I remember when my wife first approached me about homeschooling our kids. “Home school WHO?!” That was my initial reaction which at the time seemed outrageous, unthinkable, absurd! My wife was asking me to literally disregard everything that I was raised to believe me in. Good grades? Check! Perfect attendance? Check! Listen and follow directions at school? Check! Make friends? Check! That was my basic model of what school was growing up. The idea of having full responsibility of my children education was somewhat scary and uncommon. (I mean; I can’t blame the school system if they fail…right?). After much discussion I turned and said to my wife “I don’t know, let me think about it” But I did know, just didn’t want to disappoint my wife.
A week passed and my initial thought had not changed. I was against it. My wife (surprise as ever), was mad, upset, confused as to why I had decided on that. You see, my wife had been following the news lately. She’d become concern about school bullying, school shootings and the overall public school education and that prompted her to adopt the idea of “homeschooling”. I, on the other, stayed closed minded, but mostly scared of the unknown. “Did you look into homeschooling like we agreed at least?” She asked. “I did.” I responded. I mean, I technically did. I browsed through the material she gave me, I sort of watched the video links she forwarded me and talked to friends about it. But I had made up my mind since I first heard the word “homeschooling” and the idea of it. Not for me. But my wife had planted a bug in my head. Homeschooling was now part of my vocabulary and embedded deep in my brain. We can’t home school! I’m not a teacher! How can I properly teach? How are they going to make friends!!? I repeatedly asked myself these questions throughout the next month. I was conflicted.
I remembered sitting in the front row of my daughters 4th grade awards and ceremony celebration. Both my daughters, stunning as ever, were waiting patiently to be called on to received their end of year accomplishments. One by one they were called on as they were handed their certificates of completion. “Good job girls, I am so proud of you all!” I said. But their response was empty and sad. “Thanks dad…” they said. You see, my daughters had become unmotivated and discourage lately and had begun to accept the fact that, (in their mind), they were just average. They weren’t honor students, they didn’t have perfect attendance (my fault) and they repeatedly stated that “I’m not good at math” I will never forget their despair look on their faces as we walked out of the school building. Have we failed as parents? How do we turn this around? Lurking in the back of my head was the word “homeschooling” again, so I began to look into it again. My fatherly instincts began to crawled on me like spiders. Protect I shall! I said to myself. But the more and more I looked, the more and more I began to realized that I had failed as a parent. Simultaneously however, I had also discovered how I could turn this around.
Homeschooling now for some time and after talking to several dads, I realized that I wasn’t alone as a father. We think manly and are mostly settled in our ideologies of our kids become the next great thing. (and what dad wouldn’t). We think highly of our kids. She is going to be the first female president! My son will be the next LeBron James! Noble prize, meet my son and daughter! We say these things to ourselves and others constantly. But as a dad/father, what are we really doing to help them? You see, what I realized after really looking into homeschool is that everyone is scare of the unknown, but, dads are more frighten than moms. We are supposed to protect them, we are the wall that people have to get through in order to get to them. We can’t change or meddle with their life’s, especially if all we’ve known growing up did not failed us. Why change what’s not broken? right?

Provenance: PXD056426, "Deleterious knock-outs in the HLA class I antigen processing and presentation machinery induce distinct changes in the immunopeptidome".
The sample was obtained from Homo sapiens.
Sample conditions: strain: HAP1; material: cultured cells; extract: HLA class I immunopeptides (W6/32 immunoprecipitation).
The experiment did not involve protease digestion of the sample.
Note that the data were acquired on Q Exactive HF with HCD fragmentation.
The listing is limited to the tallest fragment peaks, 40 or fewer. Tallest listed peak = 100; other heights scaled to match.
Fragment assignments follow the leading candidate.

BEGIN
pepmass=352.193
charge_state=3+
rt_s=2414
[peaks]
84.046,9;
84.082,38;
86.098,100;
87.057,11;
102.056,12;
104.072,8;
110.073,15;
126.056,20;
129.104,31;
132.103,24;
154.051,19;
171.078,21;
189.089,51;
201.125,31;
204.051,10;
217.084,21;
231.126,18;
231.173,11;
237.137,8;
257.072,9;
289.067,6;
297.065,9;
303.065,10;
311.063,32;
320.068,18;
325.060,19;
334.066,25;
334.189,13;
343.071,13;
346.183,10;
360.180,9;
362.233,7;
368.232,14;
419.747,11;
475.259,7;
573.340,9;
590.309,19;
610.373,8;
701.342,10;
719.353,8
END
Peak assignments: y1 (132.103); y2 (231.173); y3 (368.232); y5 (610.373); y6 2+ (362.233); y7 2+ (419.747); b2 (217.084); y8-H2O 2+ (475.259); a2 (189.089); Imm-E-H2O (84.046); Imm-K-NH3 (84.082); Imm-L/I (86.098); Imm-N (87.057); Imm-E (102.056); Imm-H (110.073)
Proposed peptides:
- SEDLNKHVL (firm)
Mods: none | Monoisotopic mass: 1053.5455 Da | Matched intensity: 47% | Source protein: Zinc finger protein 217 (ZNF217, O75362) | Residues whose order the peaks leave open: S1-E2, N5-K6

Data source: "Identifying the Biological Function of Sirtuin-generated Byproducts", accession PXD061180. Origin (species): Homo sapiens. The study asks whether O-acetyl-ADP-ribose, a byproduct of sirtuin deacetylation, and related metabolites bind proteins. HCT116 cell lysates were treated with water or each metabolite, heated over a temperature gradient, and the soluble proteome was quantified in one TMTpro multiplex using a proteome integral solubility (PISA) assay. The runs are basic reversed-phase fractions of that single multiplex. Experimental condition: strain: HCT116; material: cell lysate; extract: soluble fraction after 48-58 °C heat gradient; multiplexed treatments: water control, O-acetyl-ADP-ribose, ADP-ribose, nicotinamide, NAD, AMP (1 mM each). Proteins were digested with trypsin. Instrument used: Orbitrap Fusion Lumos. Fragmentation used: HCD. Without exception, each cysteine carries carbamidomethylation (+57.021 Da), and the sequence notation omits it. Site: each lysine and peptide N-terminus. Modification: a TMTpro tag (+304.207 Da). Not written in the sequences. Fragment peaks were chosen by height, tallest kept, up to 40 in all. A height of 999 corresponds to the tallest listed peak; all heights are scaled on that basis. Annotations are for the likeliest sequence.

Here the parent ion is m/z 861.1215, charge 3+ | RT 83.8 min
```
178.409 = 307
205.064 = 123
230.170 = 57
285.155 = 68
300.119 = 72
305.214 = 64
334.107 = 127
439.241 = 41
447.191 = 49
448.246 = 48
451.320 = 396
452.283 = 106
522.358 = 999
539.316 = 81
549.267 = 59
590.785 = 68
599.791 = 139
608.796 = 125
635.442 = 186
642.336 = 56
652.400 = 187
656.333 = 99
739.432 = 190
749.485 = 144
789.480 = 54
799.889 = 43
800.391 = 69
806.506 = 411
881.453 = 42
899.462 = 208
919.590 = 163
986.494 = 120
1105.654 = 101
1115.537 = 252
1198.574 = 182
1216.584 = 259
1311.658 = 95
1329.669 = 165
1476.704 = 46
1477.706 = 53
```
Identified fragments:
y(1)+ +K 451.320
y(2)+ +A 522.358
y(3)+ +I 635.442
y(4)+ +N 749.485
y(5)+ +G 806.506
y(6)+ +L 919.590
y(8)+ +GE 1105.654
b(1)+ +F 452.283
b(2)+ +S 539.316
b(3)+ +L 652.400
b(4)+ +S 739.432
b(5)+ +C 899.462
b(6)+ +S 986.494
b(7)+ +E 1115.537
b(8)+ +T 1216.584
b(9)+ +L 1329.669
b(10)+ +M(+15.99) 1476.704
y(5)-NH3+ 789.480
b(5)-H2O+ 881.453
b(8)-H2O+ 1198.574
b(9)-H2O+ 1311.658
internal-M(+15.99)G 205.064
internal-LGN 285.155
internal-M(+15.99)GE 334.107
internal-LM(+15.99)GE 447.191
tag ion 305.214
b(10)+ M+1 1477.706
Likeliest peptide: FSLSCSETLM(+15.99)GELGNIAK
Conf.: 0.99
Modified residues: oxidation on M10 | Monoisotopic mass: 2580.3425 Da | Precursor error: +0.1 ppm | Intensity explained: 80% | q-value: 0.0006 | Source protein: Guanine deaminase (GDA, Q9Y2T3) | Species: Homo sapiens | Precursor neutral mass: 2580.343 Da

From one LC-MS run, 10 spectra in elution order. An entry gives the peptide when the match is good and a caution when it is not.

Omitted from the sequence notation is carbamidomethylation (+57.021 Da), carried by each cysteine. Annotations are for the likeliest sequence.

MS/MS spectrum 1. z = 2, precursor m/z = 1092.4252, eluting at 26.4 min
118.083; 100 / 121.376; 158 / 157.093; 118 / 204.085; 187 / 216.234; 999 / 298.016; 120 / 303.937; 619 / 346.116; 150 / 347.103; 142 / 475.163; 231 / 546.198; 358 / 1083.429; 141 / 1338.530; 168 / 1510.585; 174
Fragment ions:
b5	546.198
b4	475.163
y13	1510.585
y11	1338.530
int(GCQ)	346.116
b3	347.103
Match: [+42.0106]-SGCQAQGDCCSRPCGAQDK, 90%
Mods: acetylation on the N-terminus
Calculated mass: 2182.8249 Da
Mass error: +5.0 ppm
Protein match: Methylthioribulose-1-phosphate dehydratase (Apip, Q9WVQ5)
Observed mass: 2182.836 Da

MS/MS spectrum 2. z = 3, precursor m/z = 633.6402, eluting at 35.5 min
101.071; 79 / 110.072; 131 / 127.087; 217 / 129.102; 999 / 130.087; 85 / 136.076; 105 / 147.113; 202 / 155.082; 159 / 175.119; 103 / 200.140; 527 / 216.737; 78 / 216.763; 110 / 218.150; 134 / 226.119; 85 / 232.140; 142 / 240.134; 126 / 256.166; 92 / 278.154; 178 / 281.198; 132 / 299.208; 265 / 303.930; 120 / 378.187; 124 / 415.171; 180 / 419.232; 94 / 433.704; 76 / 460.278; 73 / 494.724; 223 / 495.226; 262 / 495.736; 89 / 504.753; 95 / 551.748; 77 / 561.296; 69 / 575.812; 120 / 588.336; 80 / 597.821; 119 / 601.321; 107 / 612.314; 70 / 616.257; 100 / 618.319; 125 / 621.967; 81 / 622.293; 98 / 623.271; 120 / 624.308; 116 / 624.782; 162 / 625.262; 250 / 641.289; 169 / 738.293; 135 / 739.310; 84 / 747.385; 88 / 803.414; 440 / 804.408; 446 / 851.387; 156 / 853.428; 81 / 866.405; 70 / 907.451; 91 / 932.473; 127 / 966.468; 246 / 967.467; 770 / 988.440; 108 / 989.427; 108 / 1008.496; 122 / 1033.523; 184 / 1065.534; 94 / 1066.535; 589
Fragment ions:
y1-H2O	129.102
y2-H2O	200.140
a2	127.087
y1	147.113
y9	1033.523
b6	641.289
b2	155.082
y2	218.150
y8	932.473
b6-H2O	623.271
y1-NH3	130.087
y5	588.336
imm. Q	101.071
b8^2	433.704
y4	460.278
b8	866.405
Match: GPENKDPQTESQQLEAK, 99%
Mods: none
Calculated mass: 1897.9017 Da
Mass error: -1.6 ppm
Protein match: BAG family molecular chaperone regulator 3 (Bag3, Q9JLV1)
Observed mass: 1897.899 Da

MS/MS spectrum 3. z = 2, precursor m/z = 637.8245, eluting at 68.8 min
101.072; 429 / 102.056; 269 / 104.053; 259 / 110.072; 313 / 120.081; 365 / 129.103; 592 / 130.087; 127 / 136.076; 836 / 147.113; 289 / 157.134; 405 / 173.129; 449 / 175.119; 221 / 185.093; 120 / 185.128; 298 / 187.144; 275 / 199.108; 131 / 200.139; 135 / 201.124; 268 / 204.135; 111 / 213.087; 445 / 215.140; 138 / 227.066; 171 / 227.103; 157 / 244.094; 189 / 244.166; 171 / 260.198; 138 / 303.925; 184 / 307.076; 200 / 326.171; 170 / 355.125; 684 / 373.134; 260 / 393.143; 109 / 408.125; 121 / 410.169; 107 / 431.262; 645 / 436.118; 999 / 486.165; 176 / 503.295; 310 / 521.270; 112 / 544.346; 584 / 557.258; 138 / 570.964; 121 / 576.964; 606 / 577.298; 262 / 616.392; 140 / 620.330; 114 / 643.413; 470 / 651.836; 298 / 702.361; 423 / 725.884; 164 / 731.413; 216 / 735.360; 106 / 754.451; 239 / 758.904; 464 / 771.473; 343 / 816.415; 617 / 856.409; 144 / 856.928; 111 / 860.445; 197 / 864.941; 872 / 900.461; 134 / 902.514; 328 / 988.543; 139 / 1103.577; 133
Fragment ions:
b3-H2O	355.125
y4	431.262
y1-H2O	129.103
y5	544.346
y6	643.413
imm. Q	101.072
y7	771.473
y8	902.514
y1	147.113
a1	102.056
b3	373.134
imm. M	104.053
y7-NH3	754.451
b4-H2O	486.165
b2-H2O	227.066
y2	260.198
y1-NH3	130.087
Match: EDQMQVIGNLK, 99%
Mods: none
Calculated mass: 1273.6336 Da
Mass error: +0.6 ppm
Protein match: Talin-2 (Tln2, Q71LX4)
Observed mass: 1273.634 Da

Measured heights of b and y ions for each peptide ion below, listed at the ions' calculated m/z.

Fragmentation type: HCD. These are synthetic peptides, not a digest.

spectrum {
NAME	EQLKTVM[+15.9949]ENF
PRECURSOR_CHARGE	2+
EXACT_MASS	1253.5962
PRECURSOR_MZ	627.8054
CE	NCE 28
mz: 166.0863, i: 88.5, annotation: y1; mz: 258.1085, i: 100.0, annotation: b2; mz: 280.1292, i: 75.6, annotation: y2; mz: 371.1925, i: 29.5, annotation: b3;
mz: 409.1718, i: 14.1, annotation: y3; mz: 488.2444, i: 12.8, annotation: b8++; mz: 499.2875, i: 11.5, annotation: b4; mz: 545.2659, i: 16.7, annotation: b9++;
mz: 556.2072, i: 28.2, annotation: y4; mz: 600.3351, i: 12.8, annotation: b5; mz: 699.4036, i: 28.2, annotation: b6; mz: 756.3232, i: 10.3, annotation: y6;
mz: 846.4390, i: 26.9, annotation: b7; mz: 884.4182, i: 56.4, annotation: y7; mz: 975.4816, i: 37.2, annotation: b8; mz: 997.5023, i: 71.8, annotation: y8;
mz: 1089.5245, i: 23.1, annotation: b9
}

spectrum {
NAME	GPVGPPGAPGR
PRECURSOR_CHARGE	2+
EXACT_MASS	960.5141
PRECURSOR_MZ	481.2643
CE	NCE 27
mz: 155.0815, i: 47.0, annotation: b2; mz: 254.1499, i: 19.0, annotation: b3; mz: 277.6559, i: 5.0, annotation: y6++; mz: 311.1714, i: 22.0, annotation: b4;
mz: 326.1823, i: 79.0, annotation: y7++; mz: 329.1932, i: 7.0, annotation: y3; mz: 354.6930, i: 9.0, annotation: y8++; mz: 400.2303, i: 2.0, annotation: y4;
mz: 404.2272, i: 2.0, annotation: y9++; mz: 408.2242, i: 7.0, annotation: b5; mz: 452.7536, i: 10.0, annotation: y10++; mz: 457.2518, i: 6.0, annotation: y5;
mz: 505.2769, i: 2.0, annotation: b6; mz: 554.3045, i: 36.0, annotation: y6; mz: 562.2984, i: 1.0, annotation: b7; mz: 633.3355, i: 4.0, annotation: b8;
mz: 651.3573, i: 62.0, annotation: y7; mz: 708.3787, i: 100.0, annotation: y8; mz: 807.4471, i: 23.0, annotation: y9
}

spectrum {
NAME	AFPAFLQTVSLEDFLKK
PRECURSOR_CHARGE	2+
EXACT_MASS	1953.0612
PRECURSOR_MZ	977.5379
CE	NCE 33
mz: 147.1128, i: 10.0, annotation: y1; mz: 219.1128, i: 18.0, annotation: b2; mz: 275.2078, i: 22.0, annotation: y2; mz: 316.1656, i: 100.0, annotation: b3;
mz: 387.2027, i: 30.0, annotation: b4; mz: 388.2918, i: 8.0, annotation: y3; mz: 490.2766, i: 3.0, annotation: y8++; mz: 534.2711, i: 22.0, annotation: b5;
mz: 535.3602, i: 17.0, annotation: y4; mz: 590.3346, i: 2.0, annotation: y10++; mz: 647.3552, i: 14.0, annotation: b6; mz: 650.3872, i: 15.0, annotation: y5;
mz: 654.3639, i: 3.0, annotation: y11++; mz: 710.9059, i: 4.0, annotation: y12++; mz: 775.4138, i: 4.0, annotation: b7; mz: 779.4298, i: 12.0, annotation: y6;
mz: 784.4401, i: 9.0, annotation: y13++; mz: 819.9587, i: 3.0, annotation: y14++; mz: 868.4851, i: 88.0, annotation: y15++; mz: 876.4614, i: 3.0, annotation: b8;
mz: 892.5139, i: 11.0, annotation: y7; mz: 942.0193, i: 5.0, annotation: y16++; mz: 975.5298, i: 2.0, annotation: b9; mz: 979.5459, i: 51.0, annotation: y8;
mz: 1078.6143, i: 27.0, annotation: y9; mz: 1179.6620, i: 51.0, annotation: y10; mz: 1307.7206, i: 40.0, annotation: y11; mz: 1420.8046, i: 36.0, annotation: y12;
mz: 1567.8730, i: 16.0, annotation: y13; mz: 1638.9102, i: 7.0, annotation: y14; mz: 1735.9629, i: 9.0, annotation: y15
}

I wrote this series blog because I sought help as a dad once but there wasn’t much. (and come dads, we don’t ask for help anyways, right?). I am writing this series with the intention to help lost dads who are thinking about homeschooling or juggling with the idea or maybe to enlighten someone. I hope to share my experiences and how I decided on homeschooling all 4 of my kids. This is the Journey of me, The Homeschool Dad.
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The journey begins…
One of my very first encounters with homeschool is the amount of backlash and stereotype that the word homeschool receives. I want to know who started this stereotype that homeschool kids are weirdos so I can go have a word with him/her 😅. This was probably the #1 reason that I often questioned myself at the beginning if what we were doing was right. I wrote a story about how meeting and carrying yourself as a homeschool parent is often misunderstood (read it here). But this is not that story. This is a more personal and deep analysis of how, as a dad, I often wanted to bailed. It’s was like driving in the highway and everyone keep honking at you screaming “turn back”, “wrong way”. As a protector of this family, a guardian, it was extremely difficult to continue forward. I remember been often interrogated about how what I was doing was not right. I found myself defending my position to strangers, coworkers and even family members. My wife would often encourage me to not listen to comments or criticism and just “brush it off”. But it wasn’t easy, man are born to protect by nature, it’s in us, it’s our job…